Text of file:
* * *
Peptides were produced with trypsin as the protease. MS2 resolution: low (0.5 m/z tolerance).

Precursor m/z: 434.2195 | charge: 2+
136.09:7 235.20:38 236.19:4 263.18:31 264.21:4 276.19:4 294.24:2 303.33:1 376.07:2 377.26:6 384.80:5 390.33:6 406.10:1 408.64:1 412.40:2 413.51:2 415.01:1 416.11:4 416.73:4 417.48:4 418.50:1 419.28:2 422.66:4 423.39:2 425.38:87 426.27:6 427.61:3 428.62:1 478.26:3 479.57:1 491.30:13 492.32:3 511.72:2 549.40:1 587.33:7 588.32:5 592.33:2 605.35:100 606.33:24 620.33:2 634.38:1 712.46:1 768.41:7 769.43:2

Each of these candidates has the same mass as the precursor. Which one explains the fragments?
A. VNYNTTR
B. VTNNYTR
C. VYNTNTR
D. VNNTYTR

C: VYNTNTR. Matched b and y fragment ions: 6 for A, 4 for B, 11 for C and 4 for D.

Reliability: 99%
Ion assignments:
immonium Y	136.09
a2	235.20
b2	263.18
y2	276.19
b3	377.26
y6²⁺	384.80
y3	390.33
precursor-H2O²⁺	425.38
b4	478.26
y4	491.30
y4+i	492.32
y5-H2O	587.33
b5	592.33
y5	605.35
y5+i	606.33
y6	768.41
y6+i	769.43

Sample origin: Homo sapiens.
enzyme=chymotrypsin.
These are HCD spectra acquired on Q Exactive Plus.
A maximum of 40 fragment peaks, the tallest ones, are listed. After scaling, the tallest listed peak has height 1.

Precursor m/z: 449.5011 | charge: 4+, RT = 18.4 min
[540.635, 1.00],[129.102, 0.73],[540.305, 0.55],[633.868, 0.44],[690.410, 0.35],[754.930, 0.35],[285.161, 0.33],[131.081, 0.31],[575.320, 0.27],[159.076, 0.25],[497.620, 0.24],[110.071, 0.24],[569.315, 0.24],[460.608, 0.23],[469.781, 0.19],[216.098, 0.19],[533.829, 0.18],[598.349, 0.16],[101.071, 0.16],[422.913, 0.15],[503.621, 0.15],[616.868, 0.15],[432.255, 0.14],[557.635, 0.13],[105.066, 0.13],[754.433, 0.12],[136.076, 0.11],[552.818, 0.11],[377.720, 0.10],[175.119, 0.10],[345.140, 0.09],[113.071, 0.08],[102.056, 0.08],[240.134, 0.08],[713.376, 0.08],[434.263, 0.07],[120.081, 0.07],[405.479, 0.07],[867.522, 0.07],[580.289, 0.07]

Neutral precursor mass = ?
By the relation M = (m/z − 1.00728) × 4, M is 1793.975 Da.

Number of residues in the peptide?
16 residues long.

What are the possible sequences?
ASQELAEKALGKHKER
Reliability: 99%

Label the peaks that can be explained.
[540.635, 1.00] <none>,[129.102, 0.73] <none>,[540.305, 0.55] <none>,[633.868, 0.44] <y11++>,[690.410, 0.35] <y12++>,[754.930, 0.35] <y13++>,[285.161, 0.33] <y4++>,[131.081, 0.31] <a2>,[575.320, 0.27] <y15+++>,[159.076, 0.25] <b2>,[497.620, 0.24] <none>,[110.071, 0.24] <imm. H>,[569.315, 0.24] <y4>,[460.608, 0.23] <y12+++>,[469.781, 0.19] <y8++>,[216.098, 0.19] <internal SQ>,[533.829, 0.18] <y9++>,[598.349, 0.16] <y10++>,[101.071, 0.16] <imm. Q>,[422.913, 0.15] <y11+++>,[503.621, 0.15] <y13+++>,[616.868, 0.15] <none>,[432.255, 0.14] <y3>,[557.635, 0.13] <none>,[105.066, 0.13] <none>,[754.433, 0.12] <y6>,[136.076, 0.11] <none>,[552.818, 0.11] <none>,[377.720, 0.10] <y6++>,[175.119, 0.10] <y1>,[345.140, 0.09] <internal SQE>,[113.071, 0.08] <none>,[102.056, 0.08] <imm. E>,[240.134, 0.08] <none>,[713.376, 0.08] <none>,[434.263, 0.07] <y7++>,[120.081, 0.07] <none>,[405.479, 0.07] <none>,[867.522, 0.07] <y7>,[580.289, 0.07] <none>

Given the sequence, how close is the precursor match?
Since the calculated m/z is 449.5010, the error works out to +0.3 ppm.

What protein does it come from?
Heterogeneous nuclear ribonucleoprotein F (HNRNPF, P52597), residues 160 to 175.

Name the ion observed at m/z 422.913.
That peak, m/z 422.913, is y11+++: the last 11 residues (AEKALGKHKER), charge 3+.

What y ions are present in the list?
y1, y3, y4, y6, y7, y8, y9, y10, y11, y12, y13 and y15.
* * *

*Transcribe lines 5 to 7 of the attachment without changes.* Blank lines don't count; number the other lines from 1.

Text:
A. VNYNTTR
B. VTNNYTR
C. VYNTNTR